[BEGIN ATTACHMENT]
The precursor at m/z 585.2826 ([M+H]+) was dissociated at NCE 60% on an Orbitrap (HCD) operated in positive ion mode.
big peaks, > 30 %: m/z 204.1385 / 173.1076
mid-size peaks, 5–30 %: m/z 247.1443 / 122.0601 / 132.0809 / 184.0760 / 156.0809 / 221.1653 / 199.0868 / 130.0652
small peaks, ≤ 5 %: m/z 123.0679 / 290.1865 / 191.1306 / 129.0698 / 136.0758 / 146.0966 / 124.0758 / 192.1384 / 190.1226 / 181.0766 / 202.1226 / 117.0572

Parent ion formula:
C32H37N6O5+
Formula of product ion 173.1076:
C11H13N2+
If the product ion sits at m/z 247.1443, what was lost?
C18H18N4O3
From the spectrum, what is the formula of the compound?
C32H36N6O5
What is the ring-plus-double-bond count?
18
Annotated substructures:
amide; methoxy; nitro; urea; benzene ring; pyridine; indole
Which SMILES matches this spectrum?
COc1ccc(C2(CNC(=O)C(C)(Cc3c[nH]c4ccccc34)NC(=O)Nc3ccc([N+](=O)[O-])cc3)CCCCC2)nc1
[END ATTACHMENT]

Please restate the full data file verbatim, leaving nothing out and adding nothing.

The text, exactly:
The precursor at m/z 585.2826 ([M+H]+) was dissociated at NCE 60% on an Orbitrap (HCD) operated in positive ion mode.
big peaks, > 30 %: m/z 204.1385 / 173.1076
mid-size peaks, 5–30 %: m/z 247.1443 / 122.0601 / 132.0809 / 184.0760 / 156.0809 / 221.1653 / 199.0868 / 130.0652
small peaks, ≤ 5 %: m/z 123.0679 / 290.1865 / 191.1306 / 129.0698 / 136.0758 / 146.0966 / 124.0758 / 192.1384 / 190.1226 / 181.0766 / 202.1226 / 117.0572

Parent ion formula:
C32H37N6O5+
Formula of product ion 173.1076:
C11H13N2+
If the product ion sits at m/z 247.1443, what was lost?
C18H18N4O3
From the spectrum, what is the formula of the compound?
C32H36N6O5
What is the ring-plus-double-bond count?
18
Annotated substructures:
amide; methoxy; nitro; urea; benzene ring; pyridine; indole
Which SMILES matches this spectrum?
COc1ccc(C2(CNC(=O)C(C)(Cc3c[nH]c4ccccc34)NC(=O)Nc3ccc([N+](=O)[O-])cc3)CCCCC2)nc1